The first step in the design of an optical communication system is to decide how the electrical data would be converted into an optical signal with the same information. The original electrical data can be in an analog form, but it is invariably converted into a digital bit stream (with the RZ or NRZ format) consisting of a pseudorandom sequence of 0 and 1 bits. Two techniques, know as (a) direct modulation and (b) external modulation, can be used to generate the corresponding optical bit stream. Both of them are discussed in this tutorial.
1. Direct Modulation
In the case of direct modulation, the laser source itself is biased close to its threshold and driven by the electrical bit stream that increases the applied current considerably above the laser's threshold to create optical pulses representing digital bits (the so-called large-signal modulation). The important question is how closely the optical pulse mimics the shape of electrical pulse. To answer this question, the two rate equations must be solved numerically with I(t) = Ib + Imfp(t), where fp(t) represents the shape of electrical pulses. The following figure shows, as an example, the shape of the emitted optical pulse for a laser biased at Ib = Ith and modulated at 10 Gb/s using rectangular current pulses of during 100 ps and amplitude Im = 3Ith. The optical pulse does not have sharp leading and trailing edges because of a limited modulation bandwidth of the laser. It is also delayed considerably because it takes time for the optical power to build up from its initial negligible values. Even though the resulting optical pulse is not an exact replica of the applied electrical pulse, its overall shape and width are such that this semiconductor laser can be used for direct modulation at 10 Gb/s.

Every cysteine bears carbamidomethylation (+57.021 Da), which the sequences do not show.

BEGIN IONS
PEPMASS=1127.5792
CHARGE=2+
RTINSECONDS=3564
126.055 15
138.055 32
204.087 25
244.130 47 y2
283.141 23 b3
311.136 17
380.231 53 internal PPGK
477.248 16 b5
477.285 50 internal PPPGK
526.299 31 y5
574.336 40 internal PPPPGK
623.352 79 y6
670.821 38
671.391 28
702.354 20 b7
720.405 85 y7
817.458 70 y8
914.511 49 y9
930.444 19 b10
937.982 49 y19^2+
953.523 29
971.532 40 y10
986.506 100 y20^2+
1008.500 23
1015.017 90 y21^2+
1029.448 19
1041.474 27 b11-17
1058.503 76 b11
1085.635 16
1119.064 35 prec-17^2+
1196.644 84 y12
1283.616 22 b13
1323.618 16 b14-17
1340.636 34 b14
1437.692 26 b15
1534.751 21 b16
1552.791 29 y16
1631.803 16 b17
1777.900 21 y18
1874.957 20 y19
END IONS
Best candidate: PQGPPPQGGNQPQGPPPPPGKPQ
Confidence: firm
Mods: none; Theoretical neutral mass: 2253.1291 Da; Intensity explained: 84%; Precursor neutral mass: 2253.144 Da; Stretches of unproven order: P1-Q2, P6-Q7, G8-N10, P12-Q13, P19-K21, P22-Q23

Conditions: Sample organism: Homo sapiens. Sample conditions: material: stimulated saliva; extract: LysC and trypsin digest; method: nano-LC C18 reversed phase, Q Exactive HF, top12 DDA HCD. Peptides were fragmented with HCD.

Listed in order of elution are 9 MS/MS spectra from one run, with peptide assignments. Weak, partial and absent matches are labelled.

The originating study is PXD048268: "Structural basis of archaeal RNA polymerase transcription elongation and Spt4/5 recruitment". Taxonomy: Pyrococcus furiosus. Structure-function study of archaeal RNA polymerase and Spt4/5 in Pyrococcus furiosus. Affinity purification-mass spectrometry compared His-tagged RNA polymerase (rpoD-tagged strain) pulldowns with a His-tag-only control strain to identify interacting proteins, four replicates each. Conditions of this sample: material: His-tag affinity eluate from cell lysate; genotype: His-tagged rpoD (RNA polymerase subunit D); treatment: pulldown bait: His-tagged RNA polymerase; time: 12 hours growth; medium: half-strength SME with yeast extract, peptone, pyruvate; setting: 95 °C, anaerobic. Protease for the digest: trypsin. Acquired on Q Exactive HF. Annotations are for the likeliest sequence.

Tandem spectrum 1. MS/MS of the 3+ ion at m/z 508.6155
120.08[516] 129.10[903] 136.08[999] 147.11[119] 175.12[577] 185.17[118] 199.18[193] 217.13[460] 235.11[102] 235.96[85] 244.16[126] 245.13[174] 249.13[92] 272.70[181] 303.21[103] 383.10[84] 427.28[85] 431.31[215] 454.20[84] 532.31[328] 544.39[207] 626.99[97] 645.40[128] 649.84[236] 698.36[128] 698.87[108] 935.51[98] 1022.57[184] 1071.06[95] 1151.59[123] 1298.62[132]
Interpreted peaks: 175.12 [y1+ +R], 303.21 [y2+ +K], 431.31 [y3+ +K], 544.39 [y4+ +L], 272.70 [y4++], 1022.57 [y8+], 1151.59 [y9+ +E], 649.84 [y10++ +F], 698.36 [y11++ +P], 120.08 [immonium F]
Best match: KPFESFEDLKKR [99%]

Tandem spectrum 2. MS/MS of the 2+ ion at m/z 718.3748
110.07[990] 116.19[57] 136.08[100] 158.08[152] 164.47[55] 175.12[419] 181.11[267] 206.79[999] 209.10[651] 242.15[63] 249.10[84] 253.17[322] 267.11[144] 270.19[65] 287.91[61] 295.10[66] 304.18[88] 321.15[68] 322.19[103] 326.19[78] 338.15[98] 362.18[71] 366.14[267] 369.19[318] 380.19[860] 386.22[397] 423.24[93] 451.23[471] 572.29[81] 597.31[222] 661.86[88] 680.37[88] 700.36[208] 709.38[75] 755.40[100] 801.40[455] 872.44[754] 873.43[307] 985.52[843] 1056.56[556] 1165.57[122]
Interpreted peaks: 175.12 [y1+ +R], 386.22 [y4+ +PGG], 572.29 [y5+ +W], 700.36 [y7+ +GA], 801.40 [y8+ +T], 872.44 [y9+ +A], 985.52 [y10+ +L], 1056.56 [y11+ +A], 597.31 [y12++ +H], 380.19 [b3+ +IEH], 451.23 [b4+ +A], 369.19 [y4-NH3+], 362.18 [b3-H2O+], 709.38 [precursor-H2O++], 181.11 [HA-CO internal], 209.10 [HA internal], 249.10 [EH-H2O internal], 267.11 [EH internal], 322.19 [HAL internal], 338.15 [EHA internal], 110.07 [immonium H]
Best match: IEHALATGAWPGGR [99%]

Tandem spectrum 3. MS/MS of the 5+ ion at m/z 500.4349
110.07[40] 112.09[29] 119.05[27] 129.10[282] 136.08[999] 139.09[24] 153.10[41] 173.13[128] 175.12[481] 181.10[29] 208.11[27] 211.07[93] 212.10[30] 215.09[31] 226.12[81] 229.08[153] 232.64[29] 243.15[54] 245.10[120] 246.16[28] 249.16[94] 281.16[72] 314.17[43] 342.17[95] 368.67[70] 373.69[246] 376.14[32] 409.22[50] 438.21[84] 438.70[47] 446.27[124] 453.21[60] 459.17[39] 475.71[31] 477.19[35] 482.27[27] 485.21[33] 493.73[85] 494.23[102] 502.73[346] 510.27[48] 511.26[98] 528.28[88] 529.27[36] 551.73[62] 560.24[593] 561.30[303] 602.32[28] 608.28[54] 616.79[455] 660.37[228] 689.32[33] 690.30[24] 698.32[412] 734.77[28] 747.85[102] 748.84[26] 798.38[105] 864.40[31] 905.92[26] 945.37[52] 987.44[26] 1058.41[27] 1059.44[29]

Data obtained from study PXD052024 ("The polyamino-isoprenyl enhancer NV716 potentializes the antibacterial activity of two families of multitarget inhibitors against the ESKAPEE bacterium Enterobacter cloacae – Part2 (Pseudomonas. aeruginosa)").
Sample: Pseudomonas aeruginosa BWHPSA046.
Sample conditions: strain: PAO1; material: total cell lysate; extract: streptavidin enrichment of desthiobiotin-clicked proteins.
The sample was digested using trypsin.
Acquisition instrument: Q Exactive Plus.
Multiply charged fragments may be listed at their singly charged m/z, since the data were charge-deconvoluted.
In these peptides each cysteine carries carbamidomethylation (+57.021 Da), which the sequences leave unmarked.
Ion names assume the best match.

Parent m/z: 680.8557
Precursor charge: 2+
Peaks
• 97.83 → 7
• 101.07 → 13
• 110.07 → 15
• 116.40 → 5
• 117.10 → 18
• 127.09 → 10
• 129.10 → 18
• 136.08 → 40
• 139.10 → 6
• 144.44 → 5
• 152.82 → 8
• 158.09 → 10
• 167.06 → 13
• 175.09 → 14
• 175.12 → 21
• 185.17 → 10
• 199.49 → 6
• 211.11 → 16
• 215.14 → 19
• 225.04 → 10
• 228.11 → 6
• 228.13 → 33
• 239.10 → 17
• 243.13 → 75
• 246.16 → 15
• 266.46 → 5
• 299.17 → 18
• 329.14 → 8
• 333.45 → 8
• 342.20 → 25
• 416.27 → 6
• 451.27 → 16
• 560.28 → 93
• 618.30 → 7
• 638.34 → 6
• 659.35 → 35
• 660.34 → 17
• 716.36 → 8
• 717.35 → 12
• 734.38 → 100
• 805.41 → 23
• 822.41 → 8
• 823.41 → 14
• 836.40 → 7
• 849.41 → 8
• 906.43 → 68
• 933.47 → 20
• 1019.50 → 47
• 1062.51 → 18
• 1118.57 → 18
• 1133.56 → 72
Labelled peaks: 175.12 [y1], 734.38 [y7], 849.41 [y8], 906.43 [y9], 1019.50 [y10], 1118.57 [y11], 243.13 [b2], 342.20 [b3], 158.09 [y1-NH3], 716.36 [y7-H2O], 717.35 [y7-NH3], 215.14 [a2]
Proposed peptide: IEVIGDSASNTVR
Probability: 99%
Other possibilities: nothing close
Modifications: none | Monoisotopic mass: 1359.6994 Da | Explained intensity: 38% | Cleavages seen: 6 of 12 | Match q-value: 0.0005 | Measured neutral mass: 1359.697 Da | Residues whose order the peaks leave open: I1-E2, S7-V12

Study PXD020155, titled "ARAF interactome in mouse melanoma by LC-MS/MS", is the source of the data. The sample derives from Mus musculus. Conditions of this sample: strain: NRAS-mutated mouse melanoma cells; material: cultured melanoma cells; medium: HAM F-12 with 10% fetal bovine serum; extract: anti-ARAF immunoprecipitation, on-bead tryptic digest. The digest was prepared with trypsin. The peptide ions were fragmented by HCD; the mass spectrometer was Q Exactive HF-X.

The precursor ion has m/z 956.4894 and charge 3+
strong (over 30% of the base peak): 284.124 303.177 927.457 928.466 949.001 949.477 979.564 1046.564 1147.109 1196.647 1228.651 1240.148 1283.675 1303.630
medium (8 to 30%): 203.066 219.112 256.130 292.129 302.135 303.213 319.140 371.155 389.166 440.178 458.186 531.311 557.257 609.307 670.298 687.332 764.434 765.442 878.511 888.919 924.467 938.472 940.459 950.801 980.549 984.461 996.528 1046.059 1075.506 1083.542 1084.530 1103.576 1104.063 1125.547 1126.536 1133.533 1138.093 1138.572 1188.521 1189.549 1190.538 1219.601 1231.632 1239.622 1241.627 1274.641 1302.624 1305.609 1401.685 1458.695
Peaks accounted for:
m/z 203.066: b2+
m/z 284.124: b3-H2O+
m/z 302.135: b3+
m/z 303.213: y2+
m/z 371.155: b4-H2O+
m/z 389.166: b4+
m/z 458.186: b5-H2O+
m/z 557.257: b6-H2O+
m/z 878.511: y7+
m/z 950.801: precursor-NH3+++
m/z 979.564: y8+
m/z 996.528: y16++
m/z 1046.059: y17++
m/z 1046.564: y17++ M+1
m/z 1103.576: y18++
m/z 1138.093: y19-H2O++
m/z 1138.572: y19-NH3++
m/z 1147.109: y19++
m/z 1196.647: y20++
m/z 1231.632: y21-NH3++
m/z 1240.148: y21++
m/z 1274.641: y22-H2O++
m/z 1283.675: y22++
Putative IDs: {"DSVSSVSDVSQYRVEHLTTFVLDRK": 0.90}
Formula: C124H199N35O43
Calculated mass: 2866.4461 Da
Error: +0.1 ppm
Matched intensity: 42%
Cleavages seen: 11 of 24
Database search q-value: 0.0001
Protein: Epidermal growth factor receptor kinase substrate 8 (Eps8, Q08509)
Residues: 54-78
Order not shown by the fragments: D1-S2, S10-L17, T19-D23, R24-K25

As discussed before, amplitude modulation in semiconductor lasers is accompanied by phase modulation and temporal phase variations can be studied. A time-varying phase is equivalent to transient changes in the mode frequency from its steady-state value ν0. Such as pulse is called chirped. The frequency chirp δν(t) is given by
The bottom trace in the figure above shows the frequency chirp across the optical pulse. The mode frequency first shifts toward the blue side near the leading edge and then toward the red side near the trailing edge of the optical pulse. Such a frequency shift implies that the pulse spectrum is considerably broader than that expected in the absence of frequency chirp, a feature that degrades the system performance through excessive broadening of optical pulses during their transmission through a fiber link.
Since frequency chirp is often the limiting factor for lightwave systems operating near 1.55-µm, several methods have been used to reduce its magnitude. These include pulse-shape tailoring, injection locking, and coupled-cavity schemes. A direct way to reduce the frequency chirp is to design semiconductor lasers with small values of the linewidth enhancement factor βc. The use of quantum wells or quantum dots reduces βc by a factor of 2 or so. A further reduction occurs for strained quantum wells. Indeed, βc ≈ 1 has been measured in modulation-doped strained MQW lasers. Such lasers exhibit low chirp under direct modulation.
2. External Modulation
At bit rates of 5 Gb/s or higher, the frequency chirp imposed by direct modulation becomes large enough that direct modulation of semiconductor lasers is rarely used. For such high-speed transmitters, the laser is biased at a constant current to provide the CW output, and an optical modulator placed next to the laser converts the CW light into a data-coded pulse train with the right modulation format.
Two types of optical modulators developed for lightwave system applications are shown in the following figure.